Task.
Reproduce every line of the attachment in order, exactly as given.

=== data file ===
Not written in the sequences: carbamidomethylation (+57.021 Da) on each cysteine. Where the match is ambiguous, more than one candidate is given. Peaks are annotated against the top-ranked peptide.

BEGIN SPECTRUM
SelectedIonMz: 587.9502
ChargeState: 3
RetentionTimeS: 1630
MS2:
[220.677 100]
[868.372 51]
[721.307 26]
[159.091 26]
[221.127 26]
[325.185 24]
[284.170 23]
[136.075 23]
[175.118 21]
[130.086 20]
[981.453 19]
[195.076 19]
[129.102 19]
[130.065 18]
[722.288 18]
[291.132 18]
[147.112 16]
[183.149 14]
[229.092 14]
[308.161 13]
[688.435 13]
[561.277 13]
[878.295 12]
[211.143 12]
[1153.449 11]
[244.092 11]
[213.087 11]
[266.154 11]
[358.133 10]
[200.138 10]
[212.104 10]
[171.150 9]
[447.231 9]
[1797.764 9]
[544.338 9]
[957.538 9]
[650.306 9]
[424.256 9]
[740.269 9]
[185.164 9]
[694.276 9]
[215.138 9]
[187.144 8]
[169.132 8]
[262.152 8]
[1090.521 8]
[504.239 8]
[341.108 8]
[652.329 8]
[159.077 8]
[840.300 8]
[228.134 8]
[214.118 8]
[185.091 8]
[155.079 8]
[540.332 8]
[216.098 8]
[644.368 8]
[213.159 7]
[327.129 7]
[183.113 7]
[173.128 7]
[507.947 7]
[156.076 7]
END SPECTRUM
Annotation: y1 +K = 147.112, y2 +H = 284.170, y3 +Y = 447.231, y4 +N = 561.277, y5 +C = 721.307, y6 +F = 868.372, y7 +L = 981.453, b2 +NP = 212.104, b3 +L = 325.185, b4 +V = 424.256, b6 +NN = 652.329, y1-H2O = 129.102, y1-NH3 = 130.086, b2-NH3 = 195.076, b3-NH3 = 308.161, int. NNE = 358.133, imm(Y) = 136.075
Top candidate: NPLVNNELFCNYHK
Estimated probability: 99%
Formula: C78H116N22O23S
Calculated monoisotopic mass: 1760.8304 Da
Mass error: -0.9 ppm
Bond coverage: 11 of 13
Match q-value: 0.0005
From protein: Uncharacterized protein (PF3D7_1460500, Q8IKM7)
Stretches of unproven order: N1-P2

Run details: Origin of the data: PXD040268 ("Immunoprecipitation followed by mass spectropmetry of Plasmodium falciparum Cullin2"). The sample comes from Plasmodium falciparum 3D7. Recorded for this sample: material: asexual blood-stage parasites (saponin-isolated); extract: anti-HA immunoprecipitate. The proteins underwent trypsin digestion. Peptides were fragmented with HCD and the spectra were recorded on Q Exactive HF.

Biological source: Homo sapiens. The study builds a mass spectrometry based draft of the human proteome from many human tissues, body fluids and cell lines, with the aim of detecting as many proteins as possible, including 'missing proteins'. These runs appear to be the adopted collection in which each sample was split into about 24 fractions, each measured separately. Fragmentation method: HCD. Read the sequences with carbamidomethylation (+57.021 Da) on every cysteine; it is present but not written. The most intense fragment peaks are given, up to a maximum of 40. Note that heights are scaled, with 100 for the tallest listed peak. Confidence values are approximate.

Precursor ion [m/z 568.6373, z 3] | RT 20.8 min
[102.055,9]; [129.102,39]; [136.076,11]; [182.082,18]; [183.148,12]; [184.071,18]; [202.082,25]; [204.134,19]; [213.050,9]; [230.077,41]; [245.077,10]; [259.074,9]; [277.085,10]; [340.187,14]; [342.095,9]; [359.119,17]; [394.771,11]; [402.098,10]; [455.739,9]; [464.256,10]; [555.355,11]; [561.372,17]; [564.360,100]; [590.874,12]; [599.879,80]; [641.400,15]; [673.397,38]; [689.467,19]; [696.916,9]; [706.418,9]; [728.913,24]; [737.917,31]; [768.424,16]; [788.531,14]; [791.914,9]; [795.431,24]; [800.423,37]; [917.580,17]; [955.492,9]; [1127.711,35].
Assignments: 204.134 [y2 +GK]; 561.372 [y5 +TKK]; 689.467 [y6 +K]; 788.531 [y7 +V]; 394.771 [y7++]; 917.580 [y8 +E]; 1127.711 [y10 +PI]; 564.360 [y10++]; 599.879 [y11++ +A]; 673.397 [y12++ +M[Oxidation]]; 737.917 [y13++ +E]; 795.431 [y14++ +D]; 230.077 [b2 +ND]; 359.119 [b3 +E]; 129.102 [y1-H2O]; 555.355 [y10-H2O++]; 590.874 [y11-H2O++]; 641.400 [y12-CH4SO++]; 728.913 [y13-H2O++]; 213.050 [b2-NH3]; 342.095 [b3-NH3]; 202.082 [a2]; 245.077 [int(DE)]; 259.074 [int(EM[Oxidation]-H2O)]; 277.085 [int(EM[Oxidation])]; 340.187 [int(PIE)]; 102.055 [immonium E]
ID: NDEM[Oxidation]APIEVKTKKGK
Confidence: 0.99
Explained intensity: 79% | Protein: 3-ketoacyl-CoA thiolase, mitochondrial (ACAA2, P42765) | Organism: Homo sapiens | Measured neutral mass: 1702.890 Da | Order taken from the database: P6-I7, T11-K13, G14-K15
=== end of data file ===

Not written in the sequences: carbamidomethylation (+57.021 Da) on each cysteine. Where the match is ambiguous, more than one candidate is given. Peaks are annotated against the top-ranked peptide.

BEGIN SPECTRUM
SelectedIonMz: 587.9502
ChargeState: 3
RetentionTimeS: 1630
MS2:
[220.677 100]
[868.372 51]
[721.307 26]
[159.091 26]
[221.127 26]
[325.185 24]
[284.170 23]
[136.075 23]
[175.118 21]
[130.086 20]
[981.453 19]
[195.076 19]
[129.102 19]
[130.065 18]
[722.288 18]
[291.132 18]
[147.112 16]
[183.149 14]
[229.092 14]
[308.161 13]
[688.435 13]
[561.277 13]
[878.295 12]
[211.143 12]
[1153.449 11]
[244.092 11]
[213.087 11]
[266.154 11]
[358.133 10]
[200.138 10]
[212.104 10]
[171.150 9]
[447.231 9]
[1797.764 9]
[544.338 9]
[957.538 9]
[650.306 9]
[424.256 9]
[740.269 9]
[185.164 9]
[694.276 9]
[215.138 9]
[187.144 8]
[169.132 8]
[262.152 8]
[1090.521 8]
[504.239 8]
[341.108 8]
[652.329 8]
[159.077 8]
[840.300 8]
[228.134 8]
[214.118 8]
[185.091 8]
[155.079 8]
[540.332 8]
[216.098 8]
[644.368 8]
[213.159 7]
[327.129 7]
[183.113 7]
[173.128 7]
[507.947 7]
[156.076 7]
END SPECTRUM
Annotation: y1 +K = 147.112, y2 +H = 284.170, y3 +Y = 447.231, y4 +N = 561.277, y5 +C = 721.307, y6 +F = 868.372, y7 +L = 981.453, b2 +NP = 212.104, b3 +L = 325.185, b4 +V = 424.256, b6 +NN = 652.329, y1-H2O = 129.102, y1-NH3 = 130.086, b2-NH3 = 195.076, b3-NH3 = 308.161, int. NNE = 358.133, imm(Y) = 136.075
Top candidate: NPLVNNELFCNYHK
Estimated probability: 99%
Formula: C78H116N22O23S
Calculated monoisotopic mass: 1760.8304 Da
Mass error: -0.9 ppm
Bond coverage: 11 of 13
Match q-value: 0.0005
From protein: Uncharacterized protein (PF3D7_1460500, Q8IKM7)
Stretches of unproven order: N1-P2

Run details: Origin of the data: PXD040268 ("Immunoprecipitation followed by mass spectropmetry of Plasmodium falciparum Cullin2"). The sample comes from Plasmodium falciparum 3D7. Recorded for this sample: material: asexual blood-stage parasites (saponin-isolated); extract: anti-HA immunoprecipitate. The proteins underwent trypsin digestion. Peptides were fragmented with HCD and the spectra were recorded on Q Exactive HF.

Biological source: Homo sapiens. The study builds a mass spectrometry based draft of the human proteome from many human tissues, body fluids and cell lines, with the aim of detecting as many proteins as possible, including 'missing proteins'. These runs appear to be the adopted collection in which each sample was split into about 24 fractions, each measured separately. Fragmentation method: HCD. Read the sequences with carbamidomethylation (+57.021 Da) on every cysteine; it is present but not written. The most intense fragment peaks are given, up to a maximum of 40. Note that heights are scaled, with 100 for the tallest listed peak. Confidence values are approximate.

Precursor ion [m/z 568.6373, z 3] | RT 20.8 min
[102.055,9]; [129.102,39]; [136.076,11]; [182.082,18]; [183.148,12]; [184.071,18]; [202.082,25]; [204.134,19]; [213.050,9]; [230.077,41]; [245.077,10]; [259.074,9]; [277.085,10]; [340.187,14]; [342.095,9]; [359.119,17]; [394.771,11]; [402.098,10]; [455.739,9]; [464.256,10]; [555.355,11]; [561.372,17]; [564.360,100]; [590.874,12]; [599.879,80]; [641.400,15]; [673.397,38]; [689.467,19]; [696.916,9]; [706.418,9]; [728.913,24]; [737.917,31]; [768.424,16]; [788.531,14]; [791.914,9]; [795.431,24]; [800.423,37]; [917.580,17]; [955.492,9]; [1127.711,35].
Assignments: 204.134 [y2 +GK]; 561.372 [y5 +TKK]; 689.467 [y6 +K]; 788.531 [y7 +V]; 394.771 [y7++]; 917.580 [y8 +E]; 1127.711 [y10 +PI]; 564.360 [y10++]; 599.879 [y11++ +A]; 673.397 [y12++ +M[Oxidation]]; 737.917 [y13++ +E]; 795.431 [y14++ +D]; 230.077 [b2 +ND]; 359.119 [b3 +E]; 129.102 [y1-H2O]; 555.355 [y10-H2O++]; 590.874 [y11-H2O++]; 641.400 [y12-CH4SO++]; 728.913 [y13-H2O++]; 213.050 [b2-NH3]; 342.095 [b3-NH3]; 202.082 [a2]; 245.077 [int(DE)]; 259.074 [int(EM[Oxidation]-H2O)]; 277.085 [int(EM[Oxidation])]; 340.187 [int(PIE)]; 102.055 [immonium E]
ID: NDEM[Oxidation]APIEVKTKKGK
Confidence: 0.99
Explained intensity: 79% | Protein: 3-ketoacyl-CoA thiolase, mitochondrial (ACAA2, P42765) | Organism: Homo sapiens | Measured neutral mass: 1702.890 Da | Order taken from the database: P6-I7, T11-K13, G14-K15